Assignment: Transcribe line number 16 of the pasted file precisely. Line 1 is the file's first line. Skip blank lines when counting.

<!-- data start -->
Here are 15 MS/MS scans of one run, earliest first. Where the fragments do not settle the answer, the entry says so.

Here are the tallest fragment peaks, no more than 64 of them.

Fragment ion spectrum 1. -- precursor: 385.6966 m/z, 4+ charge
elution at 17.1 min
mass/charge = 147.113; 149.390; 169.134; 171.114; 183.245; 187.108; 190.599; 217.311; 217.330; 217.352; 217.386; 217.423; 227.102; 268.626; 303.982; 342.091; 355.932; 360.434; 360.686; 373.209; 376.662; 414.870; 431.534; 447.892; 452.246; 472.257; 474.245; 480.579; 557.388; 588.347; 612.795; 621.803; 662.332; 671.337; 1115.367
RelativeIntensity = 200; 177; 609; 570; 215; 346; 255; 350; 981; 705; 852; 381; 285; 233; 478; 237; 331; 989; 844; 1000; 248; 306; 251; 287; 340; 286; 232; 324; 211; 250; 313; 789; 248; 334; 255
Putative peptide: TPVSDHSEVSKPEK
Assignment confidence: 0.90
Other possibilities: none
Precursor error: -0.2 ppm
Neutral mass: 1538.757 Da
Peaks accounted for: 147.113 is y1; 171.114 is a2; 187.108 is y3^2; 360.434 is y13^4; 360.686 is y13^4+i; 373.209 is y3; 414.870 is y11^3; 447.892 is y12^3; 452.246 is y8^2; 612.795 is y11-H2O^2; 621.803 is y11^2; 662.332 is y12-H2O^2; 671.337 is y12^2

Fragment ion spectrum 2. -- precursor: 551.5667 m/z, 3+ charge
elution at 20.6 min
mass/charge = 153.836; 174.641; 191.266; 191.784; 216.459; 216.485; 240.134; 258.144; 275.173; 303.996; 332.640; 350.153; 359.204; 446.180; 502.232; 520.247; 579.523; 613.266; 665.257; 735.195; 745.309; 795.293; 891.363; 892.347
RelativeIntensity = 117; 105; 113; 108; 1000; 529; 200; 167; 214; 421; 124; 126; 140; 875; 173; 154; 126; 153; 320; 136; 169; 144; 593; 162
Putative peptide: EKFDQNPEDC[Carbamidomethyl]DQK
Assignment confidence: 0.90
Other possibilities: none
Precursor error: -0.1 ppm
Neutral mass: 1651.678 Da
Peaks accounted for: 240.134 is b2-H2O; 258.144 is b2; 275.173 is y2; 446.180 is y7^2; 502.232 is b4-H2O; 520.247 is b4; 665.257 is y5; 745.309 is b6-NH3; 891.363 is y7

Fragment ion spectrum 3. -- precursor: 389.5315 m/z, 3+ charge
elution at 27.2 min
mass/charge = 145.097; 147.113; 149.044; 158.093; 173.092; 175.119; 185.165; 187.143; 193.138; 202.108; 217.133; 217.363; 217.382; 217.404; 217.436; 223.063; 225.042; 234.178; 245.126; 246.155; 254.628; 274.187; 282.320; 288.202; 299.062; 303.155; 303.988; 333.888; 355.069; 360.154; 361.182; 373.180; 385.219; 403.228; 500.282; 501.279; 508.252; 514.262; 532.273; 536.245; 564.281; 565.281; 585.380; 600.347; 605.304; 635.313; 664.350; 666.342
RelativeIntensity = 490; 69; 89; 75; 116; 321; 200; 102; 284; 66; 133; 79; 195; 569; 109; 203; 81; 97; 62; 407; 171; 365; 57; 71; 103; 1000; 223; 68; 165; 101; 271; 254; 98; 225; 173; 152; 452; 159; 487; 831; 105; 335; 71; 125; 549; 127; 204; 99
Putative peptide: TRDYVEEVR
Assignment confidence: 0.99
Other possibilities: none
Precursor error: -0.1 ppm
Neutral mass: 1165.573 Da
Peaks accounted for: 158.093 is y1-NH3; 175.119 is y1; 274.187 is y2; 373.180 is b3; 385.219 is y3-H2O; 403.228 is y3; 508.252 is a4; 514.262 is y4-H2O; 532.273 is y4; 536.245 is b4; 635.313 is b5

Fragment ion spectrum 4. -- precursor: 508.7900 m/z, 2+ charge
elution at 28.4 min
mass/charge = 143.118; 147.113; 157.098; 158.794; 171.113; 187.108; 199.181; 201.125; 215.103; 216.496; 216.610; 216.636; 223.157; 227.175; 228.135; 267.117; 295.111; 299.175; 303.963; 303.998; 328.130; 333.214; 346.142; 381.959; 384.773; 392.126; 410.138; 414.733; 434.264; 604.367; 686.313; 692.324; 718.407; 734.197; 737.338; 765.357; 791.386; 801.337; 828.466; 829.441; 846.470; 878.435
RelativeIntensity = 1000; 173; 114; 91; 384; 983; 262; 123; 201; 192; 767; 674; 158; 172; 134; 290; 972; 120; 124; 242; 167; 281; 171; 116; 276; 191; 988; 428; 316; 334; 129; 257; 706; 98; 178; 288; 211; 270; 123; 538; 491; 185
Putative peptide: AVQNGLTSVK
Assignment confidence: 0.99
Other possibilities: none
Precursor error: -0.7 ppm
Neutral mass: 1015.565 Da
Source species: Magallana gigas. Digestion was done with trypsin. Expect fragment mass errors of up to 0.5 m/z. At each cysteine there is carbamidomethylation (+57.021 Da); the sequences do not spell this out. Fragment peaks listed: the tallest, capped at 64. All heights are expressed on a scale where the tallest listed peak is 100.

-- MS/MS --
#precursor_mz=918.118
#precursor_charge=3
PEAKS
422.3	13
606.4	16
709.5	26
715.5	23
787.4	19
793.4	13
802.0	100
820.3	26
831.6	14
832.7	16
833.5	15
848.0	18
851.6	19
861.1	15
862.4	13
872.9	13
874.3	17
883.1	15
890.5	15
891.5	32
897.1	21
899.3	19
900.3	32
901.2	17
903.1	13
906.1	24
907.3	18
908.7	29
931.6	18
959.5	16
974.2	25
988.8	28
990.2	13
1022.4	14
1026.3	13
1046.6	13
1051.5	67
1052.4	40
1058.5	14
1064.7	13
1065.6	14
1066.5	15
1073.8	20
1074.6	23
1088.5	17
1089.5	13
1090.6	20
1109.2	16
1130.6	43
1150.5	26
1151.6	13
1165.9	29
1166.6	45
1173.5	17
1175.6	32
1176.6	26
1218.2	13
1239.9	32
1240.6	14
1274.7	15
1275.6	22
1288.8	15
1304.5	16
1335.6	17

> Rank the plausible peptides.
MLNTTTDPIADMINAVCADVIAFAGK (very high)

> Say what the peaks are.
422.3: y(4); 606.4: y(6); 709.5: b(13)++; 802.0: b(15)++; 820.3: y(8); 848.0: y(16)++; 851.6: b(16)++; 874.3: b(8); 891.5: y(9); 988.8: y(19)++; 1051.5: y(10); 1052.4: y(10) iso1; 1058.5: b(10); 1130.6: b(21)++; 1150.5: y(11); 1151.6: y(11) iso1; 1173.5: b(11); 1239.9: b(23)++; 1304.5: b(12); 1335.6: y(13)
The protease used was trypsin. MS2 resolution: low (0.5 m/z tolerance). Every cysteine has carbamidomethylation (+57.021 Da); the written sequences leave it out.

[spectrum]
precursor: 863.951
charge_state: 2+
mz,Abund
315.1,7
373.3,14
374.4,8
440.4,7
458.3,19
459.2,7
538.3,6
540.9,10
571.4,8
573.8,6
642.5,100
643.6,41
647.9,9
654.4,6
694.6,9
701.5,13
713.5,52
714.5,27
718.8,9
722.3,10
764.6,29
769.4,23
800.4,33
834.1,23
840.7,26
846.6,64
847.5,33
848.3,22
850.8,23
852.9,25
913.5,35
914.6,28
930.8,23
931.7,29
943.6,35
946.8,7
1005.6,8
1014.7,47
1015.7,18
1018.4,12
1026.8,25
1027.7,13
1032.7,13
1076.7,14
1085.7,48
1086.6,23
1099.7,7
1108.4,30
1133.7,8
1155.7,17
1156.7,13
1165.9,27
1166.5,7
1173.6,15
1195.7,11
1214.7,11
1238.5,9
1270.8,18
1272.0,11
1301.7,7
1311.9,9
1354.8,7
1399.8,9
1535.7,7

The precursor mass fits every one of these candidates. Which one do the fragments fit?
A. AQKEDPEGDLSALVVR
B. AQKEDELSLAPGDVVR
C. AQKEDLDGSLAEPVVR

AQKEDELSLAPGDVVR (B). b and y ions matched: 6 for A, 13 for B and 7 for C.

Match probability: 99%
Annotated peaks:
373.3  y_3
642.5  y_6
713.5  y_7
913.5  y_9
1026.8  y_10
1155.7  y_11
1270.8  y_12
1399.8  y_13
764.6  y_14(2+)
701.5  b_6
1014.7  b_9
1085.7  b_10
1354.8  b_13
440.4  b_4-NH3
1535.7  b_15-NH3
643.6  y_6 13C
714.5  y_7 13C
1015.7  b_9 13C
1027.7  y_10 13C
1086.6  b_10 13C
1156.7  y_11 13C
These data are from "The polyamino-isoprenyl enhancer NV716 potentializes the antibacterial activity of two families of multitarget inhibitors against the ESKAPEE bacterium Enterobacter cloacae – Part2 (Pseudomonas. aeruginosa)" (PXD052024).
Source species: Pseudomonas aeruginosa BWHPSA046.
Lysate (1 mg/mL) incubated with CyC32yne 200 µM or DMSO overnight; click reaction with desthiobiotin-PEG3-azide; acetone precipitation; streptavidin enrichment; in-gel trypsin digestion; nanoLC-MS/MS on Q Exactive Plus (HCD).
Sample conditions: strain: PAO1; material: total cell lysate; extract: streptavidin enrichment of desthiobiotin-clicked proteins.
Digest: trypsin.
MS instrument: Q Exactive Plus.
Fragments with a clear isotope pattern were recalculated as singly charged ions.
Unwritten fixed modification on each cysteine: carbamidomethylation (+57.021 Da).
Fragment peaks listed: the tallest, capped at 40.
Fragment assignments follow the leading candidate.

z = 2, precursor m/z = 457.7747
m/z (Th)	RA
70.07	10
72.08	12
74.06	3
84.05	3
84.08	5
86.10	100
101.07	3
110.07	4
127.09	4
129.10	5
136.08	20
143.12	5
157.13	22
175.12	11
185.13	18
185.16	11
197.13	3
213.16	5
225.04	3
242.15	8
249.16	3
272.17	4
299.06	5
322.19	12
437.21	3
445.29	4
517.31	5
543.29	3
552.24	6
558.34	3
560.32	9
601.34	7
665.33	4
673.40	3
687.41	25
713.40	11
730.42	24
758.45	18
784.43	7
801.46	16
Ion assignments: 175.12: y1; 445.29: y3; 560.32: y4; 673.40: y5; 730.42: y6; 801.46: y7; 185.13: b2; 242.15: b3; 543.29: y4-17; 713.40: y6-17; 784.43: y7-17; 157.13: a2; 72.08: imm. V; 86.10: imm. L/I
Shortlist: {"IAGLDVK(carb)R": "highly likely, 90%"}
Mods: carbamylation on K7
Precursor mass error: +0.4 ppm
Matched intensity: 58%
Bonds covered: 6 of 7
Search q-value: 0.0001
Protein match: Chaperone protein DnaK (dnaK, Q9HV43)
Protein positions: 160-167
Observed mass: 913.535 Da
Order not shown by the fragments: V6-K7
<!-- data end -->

RelativeIntensity = 117; 105; 113; 108; 1000; 529; 200; 167; 214; 421; 124; 126; 140; 875; 173; 154; 126; 153; 320; 136; 169; 144; 593; 162